“Acquisitions are turned on again at Google and we are doing our normal maneuvers, which is small companies,” Schmidt told Reuters Television at the G20 summit.
That may be good news for VC-backed startups, which haven’t felt any love from Google since 2006, when it bought three VC-backed companies, including YouTube.
“My estimate would be one-a-month acquisitions and these are largely in lieu of hiring,” Schmidt said. “There may be larger acquisitions, but they really are unpredictable.”
In addition to more than $19 billion in cash, Google can use its stock to fund acquisitions. Its stock price has been on a tear recently, closing just under $500 today, which is near its 52-week high of $507 per share.
In all, Google has acquired just five VC-backed companies since 2003, according to Thomson Reuters (publisher of peHUB). In addition to Sequoia Capital-backed Youtube, which it acquired for $1.65 billion in October 2006, Google paid an undisclosed amount for:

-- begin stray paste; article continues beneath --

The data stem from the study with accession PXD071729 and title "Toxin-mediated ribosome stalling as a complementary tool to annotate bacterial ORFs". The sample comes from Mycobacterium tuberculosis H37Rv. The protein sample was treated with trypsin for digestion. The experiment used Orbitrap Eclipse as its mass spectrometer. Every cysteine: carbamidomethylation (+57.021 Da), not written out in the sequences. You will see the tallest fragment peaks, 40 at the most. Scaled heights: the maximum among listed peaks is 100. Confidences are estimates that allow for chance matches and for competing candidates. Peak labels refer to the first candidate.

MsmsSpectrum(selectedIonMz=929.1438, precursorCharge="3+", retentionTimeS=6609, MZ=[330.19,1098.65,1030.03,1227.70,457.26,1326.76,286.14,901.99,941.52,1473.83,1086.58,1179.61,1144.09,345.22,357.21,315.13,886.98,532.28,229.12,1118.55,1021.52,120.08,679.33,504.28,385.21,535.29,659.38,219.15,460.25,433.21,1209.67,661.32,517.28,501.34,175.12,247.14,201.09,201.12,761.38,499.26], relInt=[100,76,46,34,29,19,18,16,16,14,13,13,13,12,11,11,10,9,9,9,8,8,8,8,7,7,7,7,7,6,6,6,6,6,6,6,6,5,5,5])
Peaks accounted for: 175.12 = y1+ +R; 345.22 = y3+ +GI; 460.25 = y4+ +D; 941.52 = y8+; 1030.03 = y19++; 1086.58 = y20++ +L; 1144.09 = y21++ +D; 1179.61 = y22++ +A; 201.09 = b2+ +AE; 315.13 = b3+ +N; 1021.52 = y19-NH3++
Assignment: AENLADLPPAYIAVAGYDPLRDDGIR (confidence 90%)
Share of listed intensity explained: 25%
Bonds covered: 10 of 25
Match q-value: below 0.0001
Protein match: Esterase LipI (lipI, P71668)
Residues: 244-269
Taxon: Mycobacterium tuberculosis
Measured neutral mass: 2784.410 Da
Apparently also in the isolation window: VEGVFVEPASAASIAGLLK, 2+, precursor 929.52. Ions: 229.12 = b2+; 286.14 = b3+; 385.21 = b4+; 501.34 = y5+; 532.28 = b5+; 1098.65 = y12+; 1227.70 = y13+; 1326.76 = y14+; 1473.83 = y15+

- @Last Software Inc., a maker of 3D modeling software, in March 2006. @Last had previously raised an undisclosed amount of VC from Village Ventures.
- Applied Semantics Inc. (fka Oingo Inc.), a maker of targeted advertising software, in April 2003. Applied Semantics had previously raised $5.4 million from Zero Gravity Internet Group, Ridgestone Corp. and individuals.
- Keyhole Inc., a maker of digital mapping software, in October 2004. Keyhole had previously raised $4.6 million from 550 Digital Media Ventures, In-Q-Tel and Intrinsic Graphics Inc.
- Neven Vision Inc., a maker of facial recognition software to identify people in photos, in August 2006. Neven had previously raised $5 million from Anthem Venture Partners, Artisan Digital Media, Third Wave Ventures and Zone Ventures.